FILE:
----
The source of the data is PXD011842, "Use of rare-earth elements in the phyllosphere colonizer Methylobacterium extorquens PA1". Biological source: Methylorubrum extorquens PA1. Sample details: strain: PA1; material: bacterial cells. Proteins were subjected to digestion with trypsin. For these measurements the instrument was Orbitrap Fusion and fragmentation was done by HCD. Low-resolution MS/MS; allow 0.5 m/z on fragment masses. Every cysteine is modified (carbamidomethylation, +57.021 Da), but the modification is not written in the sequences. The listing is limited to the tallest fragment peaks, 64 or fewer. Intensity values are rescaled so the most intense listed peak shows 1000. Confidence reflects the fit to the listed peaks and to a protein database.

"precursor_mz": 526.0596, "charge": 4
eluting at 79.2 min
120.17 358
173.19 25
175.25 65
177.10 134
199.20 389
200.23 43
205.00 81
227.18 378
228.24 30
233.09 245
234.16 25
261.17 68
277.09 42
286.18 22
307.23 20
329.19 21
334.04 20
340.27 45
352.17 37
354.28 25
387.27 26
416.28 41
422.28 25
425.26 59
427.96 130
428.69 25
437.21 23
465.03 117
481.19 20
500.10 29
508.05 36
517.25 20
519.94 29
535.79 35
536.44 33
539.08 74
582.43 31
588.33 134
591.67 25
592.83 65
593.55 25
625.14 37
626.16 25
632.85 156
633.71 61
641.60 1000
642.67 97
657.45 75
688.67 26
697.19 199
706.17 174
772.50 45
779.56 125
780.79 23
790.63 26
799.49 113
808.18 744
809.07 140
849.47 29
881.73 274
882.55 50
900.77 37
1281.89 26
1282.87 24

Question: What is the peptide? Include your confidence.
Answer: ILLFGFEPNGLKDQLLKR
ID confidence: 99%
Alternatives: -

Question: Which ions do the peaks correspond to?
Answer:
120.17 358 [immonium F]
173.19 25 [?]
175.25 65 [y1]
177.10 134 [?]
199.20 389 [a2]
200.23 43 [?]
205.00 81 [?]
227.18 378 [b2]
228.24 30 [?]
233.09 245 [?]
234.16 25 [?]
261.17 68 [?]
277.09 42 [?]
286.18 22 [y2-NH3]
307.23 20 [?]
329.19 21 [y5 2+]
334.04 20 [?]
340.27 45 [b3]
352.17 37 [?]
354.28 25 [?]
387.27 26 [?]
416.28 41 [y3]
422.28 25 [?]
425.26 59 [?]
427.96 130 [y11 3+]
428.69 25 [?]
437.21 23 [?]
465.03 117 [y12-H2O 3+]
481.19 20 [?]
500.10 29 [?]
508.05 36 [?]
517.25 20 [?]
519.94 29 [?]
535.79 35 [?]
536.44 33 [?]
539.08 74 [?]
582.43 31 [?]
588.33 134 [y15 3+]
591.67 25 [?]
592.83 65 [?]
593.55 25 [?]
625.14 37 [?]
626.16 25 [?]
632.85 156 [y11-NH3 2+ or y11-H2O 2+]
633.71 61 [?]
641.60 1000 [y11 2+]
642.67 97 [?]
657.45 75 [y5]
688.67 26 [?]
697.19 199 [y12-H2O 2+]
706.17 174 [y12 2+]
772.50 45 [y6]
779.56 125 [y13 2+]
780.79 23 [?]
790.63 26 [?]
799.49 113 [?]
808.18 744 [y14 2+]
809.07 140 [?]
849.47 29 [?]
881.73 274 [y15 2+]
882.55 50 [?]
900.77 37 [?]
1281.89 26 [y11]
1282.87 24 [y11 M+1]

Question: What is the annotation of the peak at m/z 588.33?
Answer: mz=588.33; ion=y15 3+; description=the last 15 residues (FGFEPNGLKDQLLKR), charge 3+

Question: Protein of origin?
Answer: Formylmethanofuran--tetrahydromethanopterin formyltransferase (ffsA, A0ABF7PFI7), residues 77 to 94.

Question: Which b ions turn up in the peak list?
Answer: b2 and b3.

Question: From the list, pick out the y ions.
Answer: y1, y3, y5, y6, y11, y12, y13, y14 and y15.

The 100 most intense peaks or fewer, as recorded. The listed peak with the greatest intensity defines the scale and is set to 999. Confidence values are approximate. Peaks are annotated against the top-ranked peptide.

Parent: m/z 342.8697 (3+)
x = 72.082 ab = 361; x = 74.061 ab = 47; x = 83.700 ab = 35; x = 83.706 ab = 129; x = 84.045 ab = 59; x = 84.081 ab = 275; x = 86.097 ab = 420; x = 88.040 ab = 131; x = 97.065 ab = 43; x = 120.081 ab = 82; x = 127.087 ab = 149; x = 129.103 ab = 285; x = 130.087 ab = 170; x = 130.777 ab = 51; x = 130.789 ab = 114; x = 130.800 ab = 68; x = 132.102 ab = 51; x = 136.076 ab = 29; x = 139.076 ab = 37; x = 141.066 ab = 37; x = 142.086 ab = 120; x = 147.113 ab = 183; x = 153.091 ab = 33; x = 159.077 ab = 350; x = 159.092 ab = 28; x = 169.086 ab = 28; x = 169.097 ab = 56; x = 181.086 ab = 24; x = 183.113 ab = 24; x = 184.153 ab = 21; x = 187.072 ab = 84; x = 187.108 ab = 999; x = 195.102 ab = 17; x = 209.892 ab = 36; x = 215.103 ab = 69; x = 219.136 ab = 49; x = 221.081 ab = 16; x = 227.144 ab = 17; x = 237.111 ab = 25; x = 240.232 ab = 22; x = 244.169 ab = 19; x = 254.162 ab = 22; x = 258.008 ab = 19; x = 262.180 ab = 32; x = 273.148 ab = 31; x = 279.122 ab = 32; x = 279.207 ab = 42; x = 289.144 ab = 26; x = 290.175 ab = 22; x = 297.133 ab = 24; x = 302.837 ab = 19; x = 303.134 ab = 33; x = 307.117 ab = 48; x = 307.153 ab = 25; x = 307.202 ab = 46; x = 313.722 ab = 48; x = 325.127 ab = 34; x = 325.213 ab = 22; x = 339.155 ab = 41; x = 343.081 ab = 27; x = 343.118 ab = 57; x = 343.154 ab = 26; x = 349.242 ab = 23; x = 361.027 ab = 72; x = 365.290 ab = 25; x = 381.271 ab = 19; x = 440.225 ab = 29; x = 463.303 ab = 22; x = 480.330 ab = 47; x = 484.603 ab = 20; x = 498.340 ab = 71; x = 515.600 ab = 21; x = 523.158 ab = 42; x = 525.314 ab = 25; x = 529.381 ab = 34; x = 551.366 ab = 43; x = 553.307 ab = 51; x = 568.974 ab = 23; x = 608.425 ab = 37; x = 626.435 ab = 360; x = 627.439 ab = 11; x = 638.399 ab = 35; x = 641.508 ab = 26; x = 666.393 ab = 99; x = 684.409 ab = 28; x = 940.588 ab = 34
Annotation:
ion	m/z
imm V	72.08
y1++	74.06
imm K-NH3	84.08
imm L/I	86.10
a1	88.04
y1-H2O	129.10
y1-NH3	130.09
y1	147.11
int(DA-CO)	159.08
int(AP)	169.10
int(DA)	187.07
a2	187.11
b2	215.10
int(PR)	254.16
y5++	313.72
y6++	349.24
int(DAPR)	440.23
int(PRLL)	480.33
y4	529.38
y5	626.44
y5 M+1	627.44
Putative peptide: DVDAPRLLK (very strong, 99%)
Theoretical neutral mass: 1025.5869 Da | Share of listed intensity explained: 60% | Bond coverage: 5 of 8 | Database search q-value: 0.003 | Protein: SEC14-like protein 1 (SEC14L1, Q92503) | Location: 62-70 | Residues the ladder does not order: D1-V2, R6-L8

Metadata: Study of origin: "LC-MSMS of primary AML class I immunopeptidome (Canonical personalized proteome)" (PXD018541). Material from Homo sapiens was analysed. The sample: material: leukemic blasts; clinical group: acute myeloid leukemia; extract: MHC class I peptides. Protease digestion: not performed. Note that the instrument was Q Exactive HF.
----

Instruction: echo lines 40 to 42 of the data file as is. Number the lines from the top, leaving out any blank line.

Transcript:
582.43 31
588.33 134
591.67 25